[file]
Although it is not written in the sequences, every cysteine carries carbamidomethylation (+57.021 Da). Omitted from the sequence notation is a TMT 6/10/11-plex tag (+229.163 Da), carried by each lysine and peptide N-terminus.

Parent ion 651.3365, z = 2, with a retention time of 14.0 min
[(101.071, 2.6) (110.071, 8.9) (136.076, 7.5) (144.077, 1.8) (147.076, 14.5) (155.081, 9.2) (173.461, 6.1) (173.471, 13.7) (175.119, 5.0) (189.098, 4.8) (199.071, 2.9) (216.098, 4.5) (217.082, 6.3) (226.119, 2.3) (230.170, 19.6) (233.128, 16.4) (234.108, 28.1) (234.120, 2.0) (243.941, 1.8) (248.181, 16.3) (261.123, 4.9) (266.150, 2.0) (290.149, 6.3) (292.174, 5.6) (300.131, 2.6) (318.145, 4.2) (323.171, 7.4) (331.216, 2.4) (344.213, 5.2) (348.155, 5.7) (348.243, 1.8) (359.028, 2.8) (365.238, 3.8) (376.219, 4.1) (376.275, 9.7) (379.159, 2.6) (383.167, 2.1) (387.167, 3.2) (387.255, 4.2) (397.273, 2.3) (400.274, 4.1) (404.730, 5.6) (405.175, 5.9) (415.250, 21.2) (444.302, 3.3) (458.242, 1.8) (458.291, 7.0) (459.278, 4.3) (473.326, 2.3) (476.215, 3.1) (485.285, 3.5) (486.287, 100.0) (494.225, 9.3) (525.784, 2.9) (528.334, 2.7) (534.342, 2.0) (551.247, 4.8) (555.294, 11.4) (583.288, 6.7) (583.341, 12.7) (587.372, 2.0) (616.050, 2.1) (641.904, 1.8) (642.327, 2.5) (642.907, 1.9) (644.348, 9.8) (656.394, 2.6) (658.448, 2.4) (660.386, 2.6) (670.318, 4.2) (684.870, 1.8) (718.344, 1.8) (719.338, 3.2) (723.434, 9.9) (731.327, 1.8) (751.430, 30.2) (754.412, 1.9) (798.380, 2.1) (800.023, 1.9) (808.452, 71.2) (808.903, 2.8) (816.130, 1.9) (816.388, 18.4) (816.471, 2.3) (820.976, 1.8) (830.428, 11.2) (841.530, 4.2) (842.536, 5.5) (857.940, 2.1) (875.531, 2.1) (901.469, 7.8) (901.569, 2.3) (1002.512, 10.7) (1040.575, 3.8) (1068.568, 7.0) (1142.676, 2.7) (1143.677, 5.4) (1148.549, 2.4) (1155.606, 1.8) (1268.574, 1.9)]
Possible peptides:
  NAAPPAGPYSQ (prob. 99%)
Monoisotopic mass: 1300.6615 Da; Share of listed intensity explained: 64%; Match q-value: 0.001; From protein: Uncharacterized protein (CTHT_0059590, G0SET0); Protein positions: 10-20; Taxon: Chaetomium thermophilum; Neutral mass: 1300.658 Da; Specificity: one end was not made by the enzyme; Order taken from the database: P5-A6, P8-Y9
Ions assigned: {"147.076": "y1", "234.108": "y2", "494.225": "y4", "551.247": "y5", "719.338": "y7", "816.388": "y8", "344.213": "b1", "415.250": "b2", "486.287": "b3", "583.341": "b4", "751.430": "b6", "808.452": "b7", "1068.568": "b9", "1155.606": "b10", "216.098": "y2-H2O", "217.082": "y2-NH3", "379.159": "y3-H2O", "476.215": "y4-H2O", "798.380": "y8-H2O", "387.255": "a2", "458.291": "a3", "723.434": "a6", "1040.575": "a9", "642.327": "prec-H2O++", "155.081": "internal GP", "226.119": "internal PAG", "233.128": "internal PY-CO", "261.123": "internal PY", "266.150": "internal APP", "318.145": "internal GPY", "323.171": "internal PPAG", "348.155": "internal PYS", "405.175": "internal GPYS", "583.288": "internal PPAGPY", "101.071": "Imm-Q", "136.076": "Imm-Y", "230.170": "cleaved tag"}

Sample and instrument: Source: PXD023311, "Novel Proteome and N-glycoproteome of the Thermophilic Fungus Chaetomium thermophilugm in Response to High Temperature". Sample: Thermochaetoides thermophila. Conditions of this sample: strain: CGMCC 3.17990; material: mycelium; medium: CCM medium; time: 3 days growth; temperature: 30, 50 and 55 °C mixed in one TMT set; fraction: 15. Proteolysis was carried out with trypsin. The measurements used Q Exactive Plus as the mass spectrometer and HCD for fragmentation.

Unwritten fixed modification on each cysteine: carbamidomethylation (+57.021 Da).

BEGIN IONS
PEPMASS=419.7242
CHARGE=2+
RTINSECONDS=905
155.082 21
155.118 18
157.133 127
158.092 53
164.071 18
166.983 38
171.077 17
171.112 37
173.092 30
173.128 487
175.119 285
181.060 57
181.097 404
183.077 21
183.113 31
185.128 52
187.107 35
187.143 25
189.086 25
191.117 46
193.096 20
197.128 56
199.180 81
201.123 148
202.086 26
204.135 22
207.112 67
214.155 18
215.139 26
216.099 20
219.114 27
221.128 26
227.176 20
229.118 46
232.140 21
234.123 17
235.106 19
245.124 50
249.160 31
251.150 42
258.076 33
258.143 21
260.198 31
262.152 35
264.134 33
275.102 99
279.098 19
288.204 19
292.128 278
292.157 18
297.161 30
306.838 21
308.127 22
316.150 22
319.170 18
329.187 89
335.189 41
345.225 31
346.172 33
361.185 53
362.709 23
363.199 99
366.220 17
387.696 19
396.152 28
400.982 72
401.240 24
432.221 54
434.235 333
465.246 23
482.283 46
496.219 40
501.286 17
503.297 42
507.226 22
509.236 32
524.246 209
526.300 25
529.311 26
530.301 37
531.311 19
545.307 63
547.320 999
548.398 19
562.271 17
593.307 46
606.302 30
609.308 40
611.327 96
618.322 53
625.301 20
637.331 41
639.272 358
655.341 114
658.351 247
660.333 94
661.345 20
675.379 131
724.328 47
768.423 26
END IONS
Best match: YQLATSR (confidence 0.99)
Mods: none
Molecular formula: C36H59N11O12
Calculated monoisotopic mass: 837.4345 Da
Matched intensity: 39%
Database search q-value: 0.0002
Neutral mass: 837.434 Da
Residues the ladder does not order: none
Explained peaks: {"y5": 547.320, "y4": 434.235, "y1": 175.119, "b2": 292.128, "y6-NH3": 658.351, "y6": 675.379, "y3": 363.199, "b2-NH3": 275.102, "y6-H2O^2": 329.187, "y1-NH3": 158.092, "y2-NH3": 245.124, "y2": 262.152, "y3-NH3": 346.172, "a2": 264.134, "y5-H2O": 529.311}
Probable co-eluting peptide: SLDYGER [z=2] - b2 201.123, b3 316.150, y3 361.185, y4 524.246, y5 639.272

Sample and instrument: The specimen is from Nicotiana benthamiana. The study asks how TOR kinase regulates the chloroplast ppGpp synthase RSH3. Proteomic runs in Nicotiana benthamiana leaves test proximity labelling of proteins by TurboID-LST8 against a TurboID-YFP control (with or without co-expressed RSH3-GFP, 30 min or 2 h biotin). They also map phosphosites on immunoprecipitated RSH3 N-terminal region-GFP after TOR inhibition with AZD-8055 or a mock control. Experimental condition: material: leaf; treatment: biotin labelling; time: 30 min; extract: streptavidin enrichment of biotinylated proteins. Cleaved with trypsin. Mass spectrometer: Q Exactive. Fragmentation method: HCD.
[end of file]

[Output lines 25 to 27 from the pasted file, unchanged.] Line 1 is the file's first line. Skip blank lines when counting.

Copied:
181.060 57
181.097 404
183.077 21